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Teen Depression

Everyone feels depressed at times. Illness, the loss of a family member, the breakup of a relationship these misfortunes and many more are natural causes of sadness and mourning. It is normal to feel depressed about a loss or failure. However, for many people, that feeling of despondency (lose of hope) continues for months, years, or, if left untreated, even a lifetime. For such people, depression is a serious illness.

Depression is the most common psychological problem in a country. It is estimated to affect about 25 percent of women and 10 percent of men during their lives, and 5 percent of people during

adolescence. It has been increasing in recent decades and appears to be starting earlier in life.

Since the numbers for young people are lower than those for adults, teen depression is often overlooked or misdiagnosed. Its symptoms often differ, too, so many depressed teens are dismissed as simply being difficult or delinquent.(badly behaved) Yet it is a serious problem, particularly when one considers the high rate of depressionrelated suicide among teenagers.

Because its symptoms are varied and often subtle, depression at

any age can be hard to identify. Many people particularly teens, who are undergoing so many changes that affect mood and behaviorare unaware that they are depressed. Even when they seek treatment, it is often for the physical symptoms, such as sleeplessness or fatigue, rather than the underlying cause.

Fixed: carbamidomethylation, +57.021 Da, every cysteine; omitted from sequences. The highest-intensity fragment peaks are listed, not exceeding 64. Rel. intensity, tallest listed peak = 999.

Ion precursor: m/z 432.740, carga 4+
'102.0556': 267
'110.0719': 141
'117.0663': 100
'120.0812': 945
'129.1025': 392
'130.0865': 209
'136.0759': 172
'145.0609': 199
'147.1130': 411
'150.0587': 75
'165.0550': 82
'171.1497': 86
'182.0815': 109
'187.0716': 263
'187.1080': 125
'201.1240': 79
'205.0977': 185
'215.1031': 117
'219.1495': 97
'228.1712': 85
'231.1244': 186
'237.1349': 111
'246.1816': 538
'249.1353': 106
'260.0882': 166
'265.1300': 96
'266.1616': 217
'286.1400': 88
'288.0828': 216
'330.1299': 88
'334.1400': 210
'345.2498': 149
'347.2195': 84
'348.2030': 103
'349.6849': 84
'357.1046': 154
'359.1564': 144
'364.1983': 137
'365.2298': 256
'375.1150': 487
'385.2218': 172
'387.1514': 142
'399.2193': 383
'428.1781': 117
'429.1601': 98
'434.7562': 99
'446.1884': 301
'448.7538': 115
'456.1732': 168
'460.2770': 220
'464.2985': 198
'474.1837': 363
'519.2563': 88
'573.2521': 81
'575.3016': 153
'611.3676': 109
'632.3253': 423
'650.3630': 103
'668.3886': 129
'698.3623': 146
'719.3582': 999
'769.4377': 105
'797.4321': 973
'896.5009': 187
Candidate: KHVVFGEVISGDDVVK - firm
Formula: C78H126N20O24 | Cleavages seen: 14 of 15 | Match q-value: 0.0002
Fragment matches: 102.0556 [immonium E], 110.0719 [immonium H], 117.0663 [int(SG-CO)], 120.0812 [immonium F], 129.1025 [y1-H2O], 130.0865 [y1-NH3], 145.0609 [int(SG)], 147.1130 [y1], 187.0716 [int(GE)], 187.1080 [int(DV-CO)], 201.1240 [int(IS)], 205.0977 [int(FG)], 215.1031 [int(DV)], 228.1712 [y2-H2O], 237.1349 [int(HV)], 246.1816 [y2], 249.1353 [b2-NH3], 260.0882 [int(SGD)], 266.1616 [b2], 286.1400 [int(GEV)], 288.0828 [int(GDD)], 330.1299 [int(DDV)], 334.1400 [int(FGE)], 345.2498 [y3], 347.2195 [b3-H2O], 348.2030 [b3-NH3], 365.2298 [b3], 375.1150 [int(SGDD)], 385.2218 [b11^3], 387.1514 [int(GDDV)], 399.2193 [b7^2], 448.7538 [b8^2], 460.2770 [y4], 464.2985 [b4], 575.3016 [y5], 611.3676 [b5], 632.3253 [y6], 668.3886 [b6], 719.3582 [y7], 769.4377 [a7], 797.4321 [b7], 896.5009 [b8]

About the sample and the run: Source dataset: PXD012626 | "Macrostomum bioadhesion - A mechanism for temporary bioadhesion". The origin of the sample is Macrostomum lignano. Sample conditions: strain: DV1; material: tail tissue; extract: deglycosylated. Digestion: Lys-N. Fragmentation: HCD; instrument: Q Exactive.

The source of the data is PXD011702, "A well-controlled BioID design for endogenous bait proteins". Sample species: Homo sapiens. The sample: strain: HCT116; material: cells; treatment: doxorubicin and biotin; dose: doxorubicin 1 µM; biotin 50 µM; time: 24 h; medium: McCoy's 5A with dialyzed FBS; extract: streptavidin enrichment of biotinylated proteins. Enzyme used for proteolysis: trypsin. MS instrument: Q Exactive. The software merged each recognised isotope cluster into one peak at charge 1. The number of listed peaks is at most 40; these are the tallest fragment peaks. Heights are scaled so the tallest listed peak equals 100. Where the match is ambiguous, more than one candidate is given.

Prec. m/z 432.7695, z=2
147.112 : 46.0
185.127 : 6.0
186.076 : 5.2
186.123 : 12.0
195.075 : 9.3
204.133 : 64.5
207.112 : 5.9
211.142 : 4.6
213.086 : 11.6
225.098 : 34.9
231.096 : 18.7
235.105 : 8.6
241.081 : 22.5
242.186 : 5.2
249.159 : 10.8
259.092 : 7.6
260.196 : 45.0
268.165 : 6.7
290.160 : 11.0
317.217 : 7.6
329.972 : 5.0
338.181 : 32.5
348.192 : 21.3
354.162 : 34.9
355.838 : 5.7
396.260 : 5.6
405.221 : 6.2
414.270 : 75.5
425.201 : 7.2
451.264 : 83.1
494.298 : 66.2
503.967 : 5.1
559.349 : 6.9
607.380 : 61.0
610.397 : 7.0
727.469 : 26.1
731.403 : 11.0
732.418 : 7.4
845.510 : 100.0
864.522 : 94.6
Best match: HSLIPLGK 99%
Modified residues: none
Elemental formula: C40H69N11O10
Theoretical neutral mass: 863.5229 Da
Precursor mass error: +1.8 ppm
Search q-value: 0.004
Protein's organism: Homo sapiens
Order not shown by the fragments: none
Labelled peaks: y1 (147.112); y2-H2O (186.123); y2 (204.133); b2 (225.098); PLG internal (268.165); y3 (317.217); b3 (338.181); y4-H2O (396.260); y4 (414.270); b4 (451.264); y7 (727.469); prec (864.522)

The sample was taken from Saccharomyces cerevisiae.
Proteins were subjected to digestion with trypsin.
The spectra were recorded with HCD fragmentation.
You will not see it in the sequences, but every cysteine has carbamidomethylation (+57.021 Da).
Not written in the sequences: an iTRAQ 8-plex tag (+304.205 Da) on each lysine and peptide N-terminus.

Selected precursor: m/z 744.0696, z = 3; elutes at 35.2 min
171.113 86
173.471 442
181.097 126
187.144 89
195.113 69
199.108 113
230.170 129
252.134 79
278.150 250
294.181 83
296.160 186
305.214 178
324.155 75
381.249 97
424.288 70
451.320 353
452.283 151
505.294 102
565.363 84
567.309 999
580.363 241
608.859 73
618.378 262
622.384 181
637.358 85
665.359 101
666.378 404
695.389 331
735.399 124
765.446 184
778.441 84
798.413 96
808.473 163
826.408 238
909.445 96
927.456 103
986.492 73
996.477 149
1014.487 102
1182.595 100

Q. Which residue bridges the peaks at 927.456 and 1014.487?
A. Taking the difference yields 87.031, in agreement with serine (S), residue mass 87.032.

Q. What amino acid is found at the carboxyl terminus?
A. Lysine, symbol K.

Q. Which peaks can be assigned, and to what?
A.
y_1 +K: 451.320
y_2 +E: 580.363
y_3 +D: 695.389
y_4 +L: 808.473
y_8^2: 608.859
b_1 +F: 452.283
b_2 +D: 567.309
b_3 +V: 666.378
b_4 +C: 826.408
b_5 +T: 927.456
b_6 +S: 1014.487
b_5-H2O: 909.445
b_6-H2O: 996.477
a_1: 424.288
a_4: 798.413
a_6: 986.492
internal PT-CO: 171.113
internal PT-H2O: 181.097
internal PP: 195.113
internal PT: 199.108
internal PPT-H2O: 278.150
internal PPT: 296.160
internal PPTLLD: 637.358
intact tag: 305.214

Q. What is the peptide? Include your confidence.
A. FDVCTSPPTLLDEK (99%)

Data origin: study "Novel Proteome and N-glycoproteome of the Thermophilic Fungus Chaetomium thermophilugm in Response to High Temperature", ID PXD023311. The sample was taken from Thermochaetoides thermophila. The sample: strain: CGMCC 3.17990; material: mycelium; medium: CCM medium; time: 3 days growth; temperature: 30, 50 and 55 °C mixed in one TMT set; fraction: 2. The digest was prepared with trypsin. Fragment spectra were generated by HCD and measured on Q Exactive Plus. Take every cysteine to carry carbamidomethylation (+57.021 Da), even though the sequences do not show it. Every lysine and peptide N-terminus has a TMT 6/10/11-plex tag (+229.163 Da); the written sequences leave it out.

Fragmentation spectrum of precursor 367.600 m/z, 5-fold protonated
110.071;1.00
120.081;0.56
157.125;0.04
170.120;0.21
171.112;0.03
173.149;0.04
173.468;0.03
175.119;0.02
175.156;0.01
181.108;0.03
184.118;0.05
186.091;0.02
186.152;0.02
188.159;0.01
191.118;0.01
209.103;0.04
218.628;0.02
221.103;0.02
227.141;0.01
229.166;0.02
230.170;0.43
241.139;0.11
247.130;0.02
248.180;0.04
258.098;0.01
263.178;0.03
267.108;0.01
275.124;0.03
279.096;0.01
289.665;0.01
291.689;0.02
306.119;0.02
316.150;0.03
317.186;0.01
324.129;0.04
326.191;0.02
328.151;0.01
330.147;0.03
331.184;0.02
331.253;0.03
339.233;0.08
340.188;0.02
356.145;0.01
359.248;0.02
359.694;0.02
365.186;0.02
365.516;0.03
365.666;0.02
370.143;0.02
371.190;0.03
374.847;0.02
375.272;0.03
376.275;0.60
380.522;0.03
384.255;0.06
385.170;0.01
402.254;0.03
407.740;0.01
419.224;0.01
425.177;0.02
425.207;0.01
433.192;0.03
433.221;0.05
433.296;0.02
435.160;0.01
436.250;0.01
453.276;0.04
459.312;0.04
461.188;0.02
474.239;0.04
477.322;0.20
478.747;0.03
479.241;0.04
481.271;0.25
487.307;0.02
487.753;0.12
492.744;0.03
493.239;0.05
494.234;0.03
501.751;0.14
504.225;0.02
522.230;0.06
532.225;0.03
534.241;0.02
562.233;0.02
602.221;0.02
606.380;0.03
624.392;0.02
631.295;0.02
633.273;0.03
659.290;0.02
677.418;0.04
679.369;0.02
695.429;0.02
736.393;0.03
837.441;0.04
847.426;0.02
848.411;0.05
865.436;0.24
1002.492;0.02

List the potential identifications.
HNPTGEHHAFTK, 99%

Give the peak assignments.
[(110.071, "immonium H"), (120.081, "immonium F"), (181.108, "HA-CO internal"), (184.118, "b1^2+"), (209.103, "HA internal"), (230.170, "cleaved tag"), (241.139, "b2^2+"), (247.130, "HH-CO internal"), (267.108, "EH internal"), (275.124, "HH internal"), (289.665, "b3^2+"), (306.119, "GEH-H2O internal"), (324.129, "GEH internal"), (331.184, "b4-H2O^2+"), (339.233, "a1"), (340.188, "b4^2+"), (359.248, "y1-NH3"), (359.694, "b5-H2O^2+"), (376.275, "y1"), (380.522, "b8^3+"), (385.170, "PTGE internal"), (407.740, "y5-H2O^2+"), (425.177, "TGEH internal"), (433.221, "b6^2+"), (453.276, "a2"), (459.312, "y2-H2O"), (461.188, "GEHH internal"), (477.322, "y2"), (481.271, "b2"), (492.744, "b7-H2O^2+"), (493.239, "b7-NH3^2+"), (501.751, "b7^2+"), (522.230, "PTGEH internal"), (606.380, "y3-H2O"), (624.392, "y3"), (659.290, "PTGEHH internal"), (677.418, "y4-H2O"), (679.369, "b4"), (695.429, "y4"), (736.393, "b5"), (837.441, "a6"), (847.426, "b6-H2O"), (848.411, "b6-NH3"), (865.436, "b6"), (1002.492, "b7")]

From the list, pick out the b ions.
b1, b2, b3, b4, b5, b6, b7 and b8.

The causes of depression can be just as varied and uncertain. In the past, it was widely believed that unexpressed feelings particularly angerwere at the root of depression, and many psychiatrists still accept this theory. However, recent research points to an imbalance in the chemicals that regulate mood in the brain. Heredity, or the passing along of physical characteristics through

generations, also appears to play a role, as mood disorders frequently run in families. Experts continue to disagree on whether genetic or environmental factors contribute more to the development of depression.

This controversy spills over into treatment. While traditional psychiatrists still favor psychoanalysisthe investigation of the unconscious mind through remembering the pastfor depressed patients, a broad range of drugs that fight depression are now available. At the same time, many alternative therapies, including biofeedback, meditation, and the use of herbs, are being used to regulate mood, along with diet and exercise. Effective treatment may include any combination of these methods.

What is certain is that depression must be treated before it seriously disrupts the lives of the people it afflicts. Depressed teens often fail in school, become isolated from family and friends, and may fall into drug or alcohol abuse. Teenage boys may turn their depression into anger directed against society and get involved in dangerous or violent behavior. Teenage girls who suffer from depression may develop anorexia nervosa, a life-threatening eating disorder. And suicide, often resulting from depression, is the cause of one-third of all adolescent deaths.